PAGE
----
Presumably barred from recovering from her employer more than workers' compensation for her injuries, Blyther sued C&P. Discovery showed conclusively that whoever removed the missing floor tile was not an employee of C&P. Discovery also showed that many other persons were authorized to enter the wire closet, including those with business that would involve removing the floor tile. Discovery further revealed that the wire closet was left unlocked at all times pursuant to an informal agreement between custodial workers and the Senate, which controlled access to the wire closet. C&P consequently moved for summary judgment.

The trial court denied the motion for summary judgment, suggesting, sua sponte, that C&P may have violated a duty under the Industrial Safety Act, D.C. Code § 36-221 to -232 (1993), to furnish appellant a safe place of employment. Thereafter, the litigation apparently focused on whether C&P had control of the wire closet - a necessary element of liability under the Industrial Safety Act - with particular attention given to the terms of C&P's contract.

C&P twice renewed its motion for summary judgment, contending that the record showed that C&P did not have control over the wire closet. The second renewal came just four days before the date of trial and was premised upon C&P's allegedly newly discovered evidence in the form of an amendment to the contract between C&P and the Senate requiring the latter to inspect C&P's work for compliance with "industry standards" prior to acceptance. On the day of trial, the court heard oral argument on the renewed motion and granted summary judgment, concluding that the contract amendments showed C&P did not have control over the wire closet. Within the time permitted by Super. Ct. Civ. R. 59 (e), Blyther sought reconsideration on the grounds that (i) the motion was decided before ten days had elapsed, (ii) the order was contrary to the law of the case, (iii) there was no authority for reconsideration, *fn1 and (iv) the contract amendment was ambiguous on its face. The trial court denied the motion. Blyther filed a timely notice of appeal. *fn2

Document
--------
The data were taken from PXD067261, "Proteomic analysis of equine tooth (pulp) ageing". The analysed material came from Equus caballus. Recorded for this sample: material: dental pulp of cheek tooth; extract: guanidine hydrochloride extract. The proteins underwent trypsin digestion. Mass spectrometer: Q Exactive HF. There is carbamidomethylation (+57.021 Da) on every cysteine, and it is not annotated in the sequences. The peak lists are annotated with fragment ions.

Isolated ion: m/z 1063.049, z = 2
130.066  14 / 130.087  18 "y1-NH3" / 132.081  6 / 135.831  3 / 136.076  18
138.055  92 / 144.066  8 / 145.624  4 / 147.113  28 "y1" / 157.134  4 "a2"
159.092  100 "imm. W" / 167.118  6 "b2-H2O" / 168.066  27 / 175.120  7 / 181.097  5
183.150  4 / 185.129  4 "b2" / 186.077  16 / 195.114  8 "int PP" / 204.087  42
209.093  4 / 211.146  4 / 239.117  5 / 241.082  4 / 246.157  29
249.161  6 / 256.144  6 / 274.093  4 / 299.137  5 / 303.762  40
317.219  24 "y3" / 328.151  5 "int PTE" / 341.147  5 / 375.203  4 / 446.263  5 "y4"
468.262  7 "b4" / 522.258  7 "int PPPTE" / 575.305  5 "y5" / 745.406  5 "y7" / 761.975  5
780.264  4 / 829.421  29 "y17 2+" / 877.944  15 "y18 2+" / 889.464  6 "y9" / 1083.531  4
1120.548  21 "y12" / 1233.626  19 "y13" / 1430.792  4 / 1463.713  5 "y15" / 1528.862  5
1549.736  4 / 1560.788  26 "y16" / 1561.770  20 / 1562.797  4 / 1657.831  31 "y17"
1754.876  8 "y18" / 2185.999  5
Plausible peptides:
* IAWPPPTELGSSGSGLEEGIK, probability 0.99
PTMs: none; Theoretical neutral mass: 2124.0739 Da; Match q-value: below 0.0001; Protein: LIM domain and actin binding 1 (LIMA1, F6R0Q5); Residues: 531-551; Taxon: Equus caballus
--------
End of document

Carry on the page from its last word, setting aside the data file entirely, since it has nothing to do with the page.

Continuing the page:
On appeal, Blyther renews her first two procedural arguments and contends that the grant of summary judgment was substantively erroneous because the contract was ambiguous concerning the issue of control. C&P disputes the assigned errors and additionally argues that the procedural issues were waived by Blyther's failure timely to raise them in a timely manner. C&P also contends that the judgment should be affirmed on the alternative ground that the Industrial Safety Act did not impose any duty on C&P to furnish Blyther with a safe working place.


Before reaching the merits, the procedural objections posed by Blyther must be addressed. Followed to its logical Conclusion, the majority's justification for avoiding the procedural issues in this case implies abolition of the law of the case doctrine in all cases. Thus, I believe it exceeds the authority of this panel. Consideration of Blyther's specific procedural arguments convinces me that the trial ...